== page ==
Nappy Roots emerged last year with a greasy, organ-driven hit that they followed up with a beautiful, soul-based second single that equaled the success of the previous. This multi-faceted collective from Kentucky is at the forefront (with Cee-Lo, David Banner and the continued genius of OutKast) of the “Dirty South” movement, the source of much of the great hip-hop of the past few years.

Even more than their counterparts (except OutKast) though, Nappy Roots seem acutely aware of and engaged in the roots of hip-hop, from slave spirituals and Delta blues, to 1960s Southern soul and 1970s funk, and create their music from a gumbo of influences that situate them firmly within the African-American musical tradition that they are simultaneously adding to. Their new album, Wooden Leather, is the second step in what promises to be a fruitful and exciting career.

Wooden Leather possesses some of the freshest and most memorable arrangements of any hip-hop record this year. Intermingling sounds form their musical foundation — bluesy slide guitars, gospel handclaps, grits-music organ — with bubbling, rolling beats that neither seem clichéd nor alienating in their originality. The group has been described by some critics as dull, and there is some truth to the fact that their music doesn’t “challenge” listeners to a great extent. Rather than seeming “dull,” however, the tracks have a comfort and familiarity that call back to other great music coming from the myths of the American consciousness — from The Band and Otis Redding to John Mellencamp and Erykah Badu.

Unlike The Neptunes, Lil’ Jon or any of their other contemporaries, Nappy Roots don’t seem to come from nowhere, but instead seem like a six-man encapsulation of the rhythms and thoughts of the human spirit. “Push On” aches with the insistence of the best gospel, and the deeply felt chorus — sung with help from neo-soulster Anthony Hamilton — only strengthens its connection with the music of the church and the movement.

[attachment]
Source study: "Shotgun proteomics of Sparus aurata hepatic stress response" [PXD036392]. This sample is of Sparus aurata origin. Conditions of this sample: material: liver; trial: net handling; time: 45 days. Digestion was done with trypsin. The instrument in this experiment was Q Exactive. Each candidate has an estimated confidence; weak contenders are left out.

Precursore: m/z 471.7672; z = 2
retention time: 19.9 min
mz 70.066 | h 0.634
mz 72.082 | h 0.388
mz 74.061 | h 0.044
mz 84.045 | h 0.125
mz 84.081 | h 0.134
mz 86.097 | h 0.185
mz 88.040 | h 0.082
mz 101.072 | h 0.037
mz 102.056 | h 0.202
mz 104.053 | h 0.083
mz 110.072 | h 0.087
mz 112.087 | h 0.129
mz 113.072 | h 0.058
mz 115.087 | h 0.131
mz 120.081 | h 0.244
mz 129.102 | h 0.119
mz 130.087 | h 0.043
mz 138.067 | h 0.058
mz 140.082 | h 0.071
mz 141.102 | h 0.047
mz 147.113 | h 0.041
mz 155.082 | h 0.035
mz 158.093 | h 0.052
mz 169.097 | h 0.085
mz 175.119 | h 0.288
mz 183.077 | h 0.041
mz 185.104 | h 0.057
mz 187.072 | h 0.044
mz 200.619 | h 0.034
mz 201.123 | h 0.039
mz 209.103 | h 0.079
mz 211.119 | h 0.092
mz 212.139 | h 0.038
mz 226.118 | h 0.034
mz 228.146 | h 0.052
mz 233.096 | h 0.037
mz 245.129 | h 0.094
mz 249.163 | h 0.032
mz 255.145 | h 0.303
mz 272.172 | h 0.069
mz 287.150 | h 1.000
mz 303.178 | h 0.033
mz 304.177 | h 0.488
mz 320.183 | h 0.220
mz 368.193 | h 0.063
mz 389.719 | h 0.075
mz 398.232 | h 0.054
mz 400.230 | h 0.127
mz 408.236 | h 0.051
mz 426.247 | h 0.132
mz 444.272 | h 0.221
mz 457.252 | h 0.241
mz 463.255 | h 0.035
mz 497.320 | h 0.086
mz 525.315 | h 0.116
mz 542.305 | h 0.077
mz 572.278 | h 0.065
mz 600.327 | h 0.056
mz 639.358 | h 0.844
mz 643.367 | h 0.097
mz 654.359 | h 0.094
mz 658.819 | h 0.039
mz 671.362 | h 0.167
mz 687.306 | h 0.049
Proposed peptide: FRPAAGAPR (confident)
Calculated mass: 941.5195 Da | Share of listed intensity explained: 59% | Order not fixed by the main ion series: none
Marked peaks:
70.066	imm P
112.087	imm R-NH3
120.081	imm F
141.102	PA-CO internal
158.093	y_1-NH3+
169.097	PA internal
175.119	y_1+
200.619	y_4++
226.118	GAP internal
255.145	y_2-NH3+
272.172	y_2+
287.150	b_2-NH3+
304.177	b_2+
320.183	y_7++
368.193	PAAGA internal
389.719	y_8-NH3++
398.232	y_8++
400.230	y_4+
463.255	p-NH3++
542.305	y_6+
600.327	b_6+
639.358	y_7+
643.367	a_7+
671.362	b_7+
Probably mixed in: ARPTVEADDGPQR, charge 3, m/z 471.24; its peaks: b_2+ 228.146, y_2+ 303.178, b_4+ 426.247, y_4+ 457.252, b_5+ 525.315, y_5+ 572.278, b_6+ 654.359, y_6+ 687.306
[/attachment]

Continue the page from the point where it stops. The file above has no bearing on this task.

“Roun’ The Globe” is a roadhouse ring-dance that, with its joyous, hurtling rhythm and shout-outs to the people of the world recalls The O’Jays’ “Love Train.” They build the looping celebration of “Nappy Roots Day,” based on an actual honor bestowed on the group by Kentucky’s governor, around a Bee Gees sample (and not even an obvious one from the group’s disco hits). “Leave Here This Morning,” with a supple hook sung by Raphael Saadiq, is an examination of the day-to-day blues of life and work.

When the group does decide to launch a full-frontal assault, specifically on the politically minded “War/Peace,” the effect is intensified by the previous lack of such confrontational tactics. Also, the album ends with a remix of “Roun’ The Globe” by the Ying-Yang Twins, on which the group reminds the audience that — when all else fails — you can find them in the club.

Nappy Roots also distinguish themselves as something of hip-hop philosophers, not in the increasingly boring and lifeless manner of admittedly sage figures like Ice-T or KRS-One, but in a manner that only enriches their Southern-fried funk.

On several tracks, most notably “Roun’ The Globe,” “Leave Here This Morning,” “Sick And Tired” and “Push On,” the group constructs a critique of American society through the eyes of the semi-rural working-to-middle classes, groups which — even in the inundating environment of modern media — are still woefully underrepresented in mainstream outlets. Humanist and egalitarian, the mindset is perhaps best summed up in the lyric “the whole damn world’s country.”

Within the world of the Nappy Roots, the human race is equally locked in a struggle against the forces trying to subdue and suppress it, whether the daily grind of work or the deeper struggle for justice and betterment. It seems no coincidence that the lyrical hook of “Sick And Tired” is based around a famed quote from Mississippi civil-rights hero Fannie Lou Hamer.

As rich in content as these songs are, the beats and arrangements never become overwhelmed. Unlike so many hip-hop records, both mainstream and underground, Wooden Leather succeeds both lyrically and musically, creating a sonic world in which neither the head nor the body is overly privileged, but rather joined together in the service of searching for answers and finding the funk.

The past few years have been great for Southern hip-hop, and Wooden Leather is another worthy installment in this genre-altering movement.